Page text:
The film crew's tent at the end of Daryl's driveway- they were here today to film the floor being laid in the Basement Level "Stone Room"
The Daryl Hall project is moving along nicely now, I was there just a few days ago to check on progress. The first site that greeted my eyes was the film crew’s tent at the end of the driveway- they are filming for “Daryl’s Restoration Over Hall”, the ongoing series on the D.I.Y. network. The crew was there to film the mason laying an reproduction antique brick in a herringbone pattern on the floor of the Basement Room we call the “Stone Room”. You can catch the filmed version of this process in an upcoming episode later this summer. Check the D.I.Y. Network’s website for airing time in your location. The idea with the show for season 1 (there will most likely be a season 2, coming in 2015) is to document the design and construction of the addition you’ll see in the following photos.
DARYL'S RESTORATION OVER-HALL
The long-awaited D.I.Y. Network's documentation of my project with Daryl Hall airs its first episode on Saturday, July 19, 2014 at 10 PM. The whole program is comprised of nine episodes, and will follow the project through the completion of the addition. Check out the progress photos in the architectural archive section of my blog for reference. If the audience response is positive enough, the rest of the project will be covered next season in a second installment. The second phase of the job will involve the renovation of the existing house, which includes a large gable addition to the rear of the house and a substantial reworking of the interior. Please tune in and let me know what you think!
All that remains of a post-civil war rural cabin up behind my house in Charlottesville, Virginia.
Every since I arrived in Charlottesville, Virginia in 2004, I’ve spent a great deal of time exploring the back roads, searching out places on my motorcycle that are new to me, and that are often accessible only by four-wheel-drive vehicles or motorcycles like mine. I have a few BMW “Dual Sport” bikes that are built to handle off road conditions, but that also do just fine on the pavement. I’ll probably never exhaust the seemingly endless quantity of fire roads, logging trails, dirt, and partially paved roads that have etched their way across the mountains and through the valleys a day’s ride from Charlottesville, which is just to the east of the Blue Ridge Mountain in west central Virginia. A long day ride west takes me across the Blue Ridge and the Shenandoah Valley out into the Allegheny Mountains and home again. This part of the western edge of Virginia and into West Virginia is the very heart of what is known as Appalachia. Here time seems to have stood still, and the architectural ghosts of Virginia and West Virginia abound.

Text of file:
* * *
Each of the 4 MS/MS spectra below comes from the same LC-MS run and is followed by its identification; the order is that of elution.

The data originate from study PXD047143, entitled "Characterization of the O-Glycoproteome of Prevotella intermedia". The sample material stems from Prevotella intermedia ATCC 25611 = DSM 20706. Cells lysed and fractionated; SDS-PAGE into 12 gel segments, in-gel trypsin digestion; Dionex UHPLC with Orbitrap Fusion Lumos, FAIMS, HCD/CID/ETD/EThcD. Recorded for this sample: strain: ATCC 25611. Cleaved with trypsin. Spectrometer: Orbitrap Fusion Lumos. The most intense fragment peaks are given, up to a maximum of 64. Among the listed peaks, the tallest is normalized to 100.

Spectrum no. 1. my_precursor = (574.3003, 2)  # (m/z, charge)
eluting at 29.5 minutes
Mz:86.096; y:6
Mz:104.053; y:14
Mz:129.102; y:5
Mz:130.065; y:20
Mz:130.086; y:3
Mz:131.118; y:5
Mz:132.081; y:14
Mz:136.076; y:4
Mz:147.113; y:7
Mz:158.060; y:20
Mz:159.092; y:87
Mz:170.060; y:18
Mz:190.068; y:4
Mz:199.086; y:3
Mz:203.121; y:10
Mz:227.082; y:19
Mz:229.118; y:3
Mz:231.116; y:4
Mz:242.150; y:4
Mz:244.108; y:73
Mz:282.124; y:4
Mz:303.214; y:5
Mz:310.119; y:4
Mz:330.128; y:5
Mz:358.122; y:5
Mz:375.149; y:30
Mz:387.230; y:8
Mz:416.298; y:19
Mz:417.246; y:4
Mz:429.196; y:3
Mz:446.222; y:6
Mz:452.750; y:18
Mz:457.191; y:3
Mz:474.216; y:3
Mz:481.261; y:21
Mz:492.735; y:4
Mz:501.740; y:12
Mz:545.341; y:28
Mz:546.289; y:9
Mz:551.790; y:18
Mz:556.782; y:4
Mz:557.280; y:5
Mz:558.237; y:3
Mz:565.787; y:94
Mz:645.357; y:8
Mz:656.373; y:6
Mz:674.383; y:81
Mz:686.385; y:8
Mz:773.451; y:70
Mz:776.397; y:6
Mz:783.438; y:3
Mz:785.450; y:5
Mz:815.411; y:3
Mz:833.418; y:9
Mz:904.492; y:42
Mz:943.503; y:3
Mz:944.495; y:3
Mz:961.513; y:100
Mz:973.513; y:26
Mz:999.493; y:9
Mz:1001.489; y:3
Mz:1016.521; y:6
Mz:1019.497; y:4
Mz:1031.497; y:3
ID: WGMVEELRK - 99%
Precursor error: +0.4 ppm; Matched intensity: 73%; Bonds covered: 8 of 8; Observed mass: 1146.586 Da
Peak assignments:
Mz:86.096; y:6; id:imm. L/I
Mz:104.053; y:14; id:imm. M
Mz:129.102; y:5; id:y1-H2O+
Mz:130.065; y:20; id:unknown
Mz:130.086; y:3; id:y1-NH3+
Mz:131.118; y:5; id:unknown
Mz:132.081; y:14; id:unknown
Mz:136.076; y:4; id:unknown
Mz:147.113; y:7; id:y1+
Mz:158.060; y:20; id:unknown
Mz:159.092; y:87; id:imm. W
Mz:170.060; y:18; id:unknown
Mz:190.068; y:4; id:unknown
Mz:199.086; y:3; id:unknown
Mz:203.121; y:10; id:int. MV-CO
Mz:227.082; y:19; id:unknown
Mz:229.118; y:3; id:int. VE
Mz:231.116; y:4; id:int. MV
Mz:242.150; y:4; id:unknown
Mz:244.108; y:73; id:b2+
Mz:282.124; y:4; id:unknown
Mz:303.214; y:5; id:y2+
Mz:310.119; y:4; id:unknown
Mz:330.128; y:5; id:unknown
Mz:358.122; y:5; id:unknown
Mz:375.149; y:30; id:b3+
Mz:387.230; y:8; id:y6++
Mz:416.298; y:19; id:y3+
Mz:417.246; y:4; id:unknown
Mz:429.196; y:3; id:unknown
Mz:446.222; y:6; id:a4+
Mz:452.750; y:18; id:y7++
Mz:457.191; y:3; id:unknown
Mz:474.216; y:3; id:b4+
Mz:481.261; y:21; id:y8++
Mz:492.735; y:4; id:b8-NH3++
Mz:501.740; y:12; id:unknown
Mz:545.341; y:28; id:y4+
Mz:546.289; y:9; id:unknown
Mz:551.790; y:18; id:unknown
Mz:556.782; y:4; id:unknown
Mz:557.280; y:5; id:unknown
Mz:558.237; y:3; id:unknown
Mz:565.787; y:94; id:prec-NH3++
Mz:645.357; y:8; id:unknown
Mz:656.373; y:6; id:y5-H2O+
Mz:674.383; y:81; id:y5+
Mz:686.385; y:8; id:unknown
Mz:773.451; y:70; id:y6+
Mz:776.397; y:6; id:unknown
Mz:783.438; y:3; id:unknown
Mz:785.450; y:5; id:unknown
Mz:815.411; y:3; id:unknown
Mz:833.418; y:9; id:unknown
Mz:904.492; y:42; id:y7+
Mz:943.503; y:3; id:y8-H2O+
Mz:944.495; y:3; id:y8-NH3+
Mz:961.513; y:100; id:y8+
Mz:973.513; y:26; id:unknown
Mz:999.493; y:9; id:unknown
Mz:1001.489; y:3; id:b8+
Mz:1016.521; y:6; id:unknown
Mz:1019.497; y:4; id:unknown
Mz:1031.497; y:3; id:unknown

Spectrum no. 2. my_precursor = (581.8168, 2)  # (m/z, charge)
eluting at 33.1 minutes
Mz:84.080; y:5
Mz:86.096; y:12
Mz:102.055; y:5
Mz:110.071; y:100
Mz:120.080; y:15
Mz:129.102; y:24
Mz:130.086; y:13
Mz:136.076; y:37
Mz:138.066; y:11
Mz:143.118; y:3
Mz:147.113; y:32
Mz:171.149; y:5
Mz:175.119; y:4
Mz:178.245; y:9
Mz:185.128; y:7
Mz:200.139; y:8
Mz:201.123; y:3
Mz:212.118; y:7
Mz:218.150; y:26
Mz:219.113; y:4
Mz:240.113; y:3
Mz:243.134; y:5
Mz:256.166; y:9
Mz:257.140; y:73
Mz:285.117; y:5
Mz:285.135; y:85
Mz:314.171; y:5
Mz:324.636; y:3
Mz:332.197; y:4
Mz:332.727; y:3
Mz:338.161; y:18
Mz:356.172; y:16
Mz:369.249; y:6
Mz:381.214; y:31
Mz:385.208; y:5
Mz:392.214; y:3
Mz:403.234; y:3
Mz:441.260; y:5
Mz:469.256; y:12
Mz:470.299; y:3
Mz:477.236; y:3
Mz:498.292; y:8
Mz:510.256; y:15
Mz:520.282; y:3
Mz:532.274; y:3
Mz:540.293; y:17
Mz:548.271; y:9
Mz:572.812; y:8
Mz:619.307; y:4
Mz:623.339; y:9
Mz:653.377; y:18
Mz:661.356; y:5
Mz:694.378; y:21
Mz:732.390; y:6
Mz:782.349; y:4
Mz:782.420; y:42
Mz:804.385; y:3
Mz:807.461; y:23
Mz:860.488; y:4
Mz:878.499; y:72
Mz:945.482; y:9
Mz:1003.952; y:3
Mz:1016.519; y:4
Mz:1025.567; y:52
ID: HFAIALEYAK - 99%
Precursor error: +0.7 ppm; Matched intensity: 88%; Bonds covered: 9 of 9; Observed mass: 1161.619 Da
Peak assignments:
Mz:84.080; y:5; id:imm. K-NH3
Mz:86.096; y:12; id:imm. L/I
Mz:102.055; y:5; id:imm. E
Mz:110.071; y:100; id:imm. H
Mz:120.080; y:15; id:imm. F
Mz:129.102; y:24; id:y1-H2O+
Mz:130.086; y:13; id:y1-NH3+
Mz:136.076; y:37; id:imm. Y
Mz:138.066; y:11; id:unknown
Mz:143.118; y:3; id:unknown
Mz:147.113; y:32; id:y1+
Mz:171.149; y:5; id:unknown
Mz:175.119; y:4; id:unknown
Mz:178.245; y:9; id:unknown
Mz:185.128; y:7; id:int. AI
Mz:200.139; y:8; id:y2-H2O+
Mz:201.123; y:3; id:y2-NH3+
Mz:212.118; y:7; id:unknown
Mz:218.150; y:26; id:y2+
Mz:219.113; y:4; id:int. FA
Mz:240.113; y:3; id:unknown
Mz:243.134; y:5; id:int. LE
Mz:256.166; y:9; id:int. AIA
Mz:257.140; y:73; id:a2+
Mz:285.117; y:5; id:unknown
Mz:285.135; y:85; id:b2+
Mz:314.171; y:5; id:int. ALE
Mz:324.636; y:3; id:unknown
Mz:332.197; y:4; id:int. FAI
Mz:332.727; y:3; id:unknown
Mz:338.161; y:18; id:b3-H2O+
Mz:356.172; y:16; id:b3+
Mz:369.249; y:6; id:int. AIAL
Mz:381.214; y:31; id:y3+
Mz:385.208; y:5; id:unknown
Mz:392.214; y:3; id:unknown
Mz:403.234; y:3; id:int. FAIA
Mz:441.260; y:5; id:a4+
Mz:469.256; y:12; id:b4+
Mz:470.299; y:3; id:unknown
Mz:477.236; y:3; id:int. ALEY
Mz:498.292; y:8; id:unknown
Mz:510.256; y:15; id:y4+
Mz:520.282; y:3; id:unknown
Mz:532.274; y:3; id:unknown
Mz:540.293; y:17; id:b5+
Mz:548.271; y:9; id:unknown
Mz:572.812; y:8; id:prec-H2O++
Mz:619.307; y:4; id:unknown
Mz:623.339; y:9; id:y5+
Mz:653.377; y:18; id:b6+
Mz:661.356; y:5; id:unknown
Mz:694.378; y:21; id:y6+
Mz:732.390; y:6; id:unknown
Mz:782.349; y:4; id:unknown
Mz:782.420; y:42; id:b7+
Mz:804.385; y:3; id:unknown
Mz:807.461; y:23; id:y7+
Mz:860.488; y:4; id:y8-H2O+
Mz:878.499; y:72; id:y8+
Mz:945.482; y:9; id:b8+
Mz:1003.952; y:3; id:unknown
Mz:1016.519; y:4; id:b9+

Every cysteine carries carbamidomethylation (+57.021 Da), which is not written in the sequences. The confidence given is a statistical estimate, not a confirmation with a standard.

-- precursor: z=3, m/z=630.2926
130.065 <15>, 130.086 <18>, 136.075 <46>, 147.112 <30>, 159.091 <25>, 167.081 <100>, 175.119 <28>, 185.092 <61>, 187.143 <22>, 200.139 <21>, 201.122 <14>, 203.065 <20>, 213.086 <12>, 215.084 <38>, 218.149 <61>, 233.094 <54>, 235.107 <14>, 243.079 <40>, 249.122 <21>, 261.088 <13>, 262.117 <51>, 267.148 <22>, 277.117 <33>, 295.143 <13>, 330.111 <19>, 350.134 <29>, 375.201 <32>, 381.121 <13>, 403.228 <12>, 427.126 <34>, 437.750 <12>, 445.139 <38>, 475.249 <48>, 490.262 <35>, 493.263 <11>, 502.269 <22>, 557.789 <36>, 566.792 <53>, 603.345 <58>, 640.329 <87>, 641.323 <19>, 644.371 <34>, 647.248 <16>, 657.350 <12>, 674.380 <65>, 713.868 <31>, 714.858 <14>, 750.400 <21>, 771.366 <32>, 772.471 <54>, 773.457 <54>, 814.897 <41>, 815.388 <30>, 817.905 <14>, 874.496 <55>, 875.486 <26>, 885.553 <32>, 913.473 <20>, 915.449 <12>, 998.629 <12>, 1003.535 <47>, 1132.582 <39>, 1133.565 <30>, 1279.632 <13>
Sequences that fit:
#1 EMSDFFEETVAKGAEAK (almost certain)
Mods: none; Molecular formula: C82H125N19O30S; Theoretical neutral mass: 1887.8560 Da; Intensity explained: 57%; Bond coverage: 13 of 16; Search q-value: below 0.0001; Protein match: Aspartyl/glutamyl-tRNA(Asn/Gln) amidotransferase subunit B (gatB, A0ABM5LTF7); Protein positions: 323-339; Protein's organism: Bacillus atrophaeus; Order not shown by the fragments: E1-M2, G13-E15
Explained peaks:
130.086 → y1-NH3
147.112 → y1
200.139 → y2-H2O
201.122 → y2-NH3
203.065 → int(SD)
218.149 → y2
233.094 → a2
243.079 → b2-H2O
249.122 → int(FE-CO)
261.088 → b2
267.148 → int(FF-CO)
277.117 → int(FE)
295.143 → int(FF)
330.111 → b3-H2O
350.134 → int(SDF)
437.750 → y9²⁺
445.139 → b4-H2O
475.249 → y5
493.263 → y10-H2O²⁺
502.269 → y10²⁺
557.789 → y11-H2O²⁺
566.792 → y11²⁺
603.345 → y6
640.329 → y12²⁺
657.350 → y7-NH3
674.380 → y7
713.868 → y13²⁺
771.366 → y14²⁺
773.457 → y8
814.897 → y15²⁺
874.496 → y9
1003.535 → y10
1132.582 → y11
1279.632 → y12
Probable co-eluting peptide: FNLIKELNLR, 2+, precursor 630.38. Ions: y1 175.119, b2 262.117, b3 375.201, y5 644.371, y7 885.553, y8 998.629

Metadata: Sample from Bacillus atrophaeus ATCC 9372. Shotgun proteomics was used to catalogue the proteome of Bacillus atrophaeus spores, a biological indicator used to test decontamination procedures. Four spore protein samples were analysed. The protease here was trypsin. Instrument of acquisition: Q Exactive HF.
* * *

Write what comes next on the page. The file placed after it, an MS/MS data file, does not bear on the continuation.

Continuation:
There are small towns and villages that have their structures, and these can be quite beautiful, unusual, and intriguing, but I’m particularly attracted to the buildings living and deceased that appear in the most remote, lonely, and inhospitable places imaginable out beyond the town limits. These are the hardscrabble places, where life must have been almost unbearable at times, but also sublimely beautiful. It’s a heartbreaking balance. The places I find appear today much as they would have in the 18th, 19th, and early 20th centuries, and that makes the experience of discovery even richer. There is very little to bring the modern visitor into the present.